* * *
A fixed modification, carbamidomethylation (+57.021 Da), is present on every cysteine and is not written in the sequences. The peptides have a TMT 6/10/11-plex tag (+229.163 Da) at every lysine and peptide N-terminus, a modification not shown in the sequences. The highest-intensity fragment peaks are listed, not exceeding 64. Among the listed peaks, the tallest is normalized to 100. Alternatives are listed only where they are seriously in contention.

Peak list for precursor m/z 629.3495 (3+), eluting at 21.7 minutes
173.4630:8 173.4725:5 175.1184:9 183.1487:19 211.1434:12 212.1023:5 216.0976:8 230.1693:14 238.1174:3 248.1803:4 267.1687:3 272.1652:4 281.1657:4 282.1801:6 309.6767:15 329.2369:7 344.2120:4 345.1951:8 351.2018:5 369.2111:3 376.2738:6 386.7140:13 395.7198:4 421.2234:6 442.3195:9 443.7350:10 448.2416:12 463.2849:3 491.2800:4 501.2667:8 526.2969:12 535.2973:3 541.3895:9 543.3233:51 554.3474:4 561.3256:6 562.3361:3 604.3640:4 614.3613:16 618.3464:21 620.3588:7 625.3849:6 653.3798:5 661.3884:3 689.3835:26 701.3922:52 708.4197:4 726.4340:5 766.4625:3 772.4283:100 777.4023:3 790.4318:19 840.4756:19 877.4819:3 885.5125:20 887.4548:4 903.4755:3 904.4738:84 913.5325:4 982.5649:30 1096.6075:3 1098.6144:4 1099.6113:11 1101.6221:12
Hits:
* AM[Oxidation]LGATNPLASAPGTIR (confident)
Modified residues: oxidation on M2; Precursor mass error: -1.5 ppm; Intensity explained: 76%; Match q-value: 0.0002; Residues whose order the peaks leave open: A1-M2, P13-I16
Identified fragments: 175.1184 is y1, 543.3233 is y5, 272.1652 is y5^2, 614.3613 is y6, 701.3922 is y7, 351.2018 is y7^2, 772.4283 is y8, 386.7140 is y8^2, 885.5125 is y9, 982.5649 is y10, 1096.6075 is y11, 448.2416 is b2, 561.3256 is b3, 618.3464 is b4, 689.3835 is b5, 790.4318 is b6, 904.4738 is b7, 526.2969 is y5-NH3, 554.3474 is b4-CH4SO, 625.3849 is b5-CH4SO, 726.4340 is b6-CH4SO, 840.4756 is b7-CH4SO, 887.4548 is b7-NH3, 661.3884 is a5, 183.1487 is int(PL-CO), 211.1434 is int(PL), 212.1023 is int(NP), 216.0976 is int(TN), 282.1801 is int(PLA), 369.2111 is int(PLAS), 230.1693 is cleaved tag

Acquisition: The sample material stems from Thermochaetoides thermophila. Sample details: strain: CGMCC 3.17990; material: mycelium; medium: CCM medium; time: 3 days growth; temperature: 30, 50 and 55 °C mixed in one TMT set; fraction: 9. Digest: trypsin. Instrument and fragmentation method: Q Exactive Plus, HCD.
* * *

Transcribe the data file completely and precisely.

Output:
A fixed modification, carbamidomethylation (+57.021 Da), is present on every cysteine and is not written in the sequences. The peptides have a TMT 6/10/11-plex tag (+229.163 Da) at every lysine and peptide N-terminus, a modification not shown in the sequences. The highest-intensity fragment peaks are listed, not exceeding 64. Among the listed peaks, the tallest is normalized to 100. Alternatives are listed only where they are seriously in contention.

Peak list for precursor m/z 629.3495 (3+), eluting at 21.7 minutes
173.4630:8 173.4725:5 175.1184:9 183.1487:19 211.1434:12 212.1023:5 216.0976:8 230.1693:14 238.1174:3 248.1803:4 267.1687:3 272.1652:4 281.1657:4 282.1801:6 309.6767:15 329.2369:7 344.2120:4 345.1951:8 351.2018:5 369.2111:3 376.2738:6 386.7140:13 395.7198:4 421.2234:6 442.3195:9 443.7350:10 448.2416:12 463.2849:3 491.2800:4 501.2667:8 526.2969:12 535.2973:3 541.3895:9 543.3233:51 554.3474:4 561.3256:6 562.3361:3 604.3640:4 614.3613:16 618.3464:21 620.3588:7 625.3849:6 653.3798:5 661.3884:3 689.3835:26 701.3922:52 708.4197:4 726.4340:5 766.4625:3 772.4283:100 777.4023:3 790.4318:19 840.4756:19 877.4819:3 885.5125:20 887.4548:4 903.4755:3 904.4738:84 913.5325:4 982.5649:30 1096.6075:3 1098.6144:4 1099.6113:11 1101.6221:12
Hits:
* AM[Oxidation]LGATNPLASAPGTIR (confident)
Modified residues: oxidation on M2; Precursor mass error: -1.5 ppm; Intensity explained: 76%; Match q-value: 0.0002; Residues whose order the peaks leave open: A1-M2, P13-I16
Identified fragments: 175.1184 is y1, 543.3233 is y5, 272.1652 is y5^2, 614.3613 is y6, 701.3922 is y7, 351.2018 is y7^2, 772.4283 is y8, 386.7140 is y8^2, 885.5125 is y9, 982.5649 is y10, 1096.6075 is y11, 448.2416 is b2, 561.3256 is b3, 618.3464 is b4, 689.3835 is b5, 790.4318 is b6, 904.4738 is b7, 526.2969 is y5-NH3, 554.3474 is b4-CH4SO, 625.3849 is b5-CH4SO, 726.4340 is b6-CH4SO, 840.4756 is b7-CH4SO, 887.4548 is b7-NH3, 661.3884 is a5, 183.1487 is int(PL-CO), 211.1434 is int(PL), 212.1023 is int(NP), 216.0976 is int(TN), 282.1801 is int(PLA), 369.2111 is int(PLAS), 230.1693 is cleaved tag

Acquisition: The sample material stems from Thermochaetoides thermophila. Sample details: strain: CGMCC 3.17990; material: mycelium; medium: CCM medium; time: 3 days growth; temperature: 30, 50 and 55 °C mixed in one TMT set; fraction: 9. Digest: trypsin. Instrument and fragmentation method: Q Exactive Plus, HCD.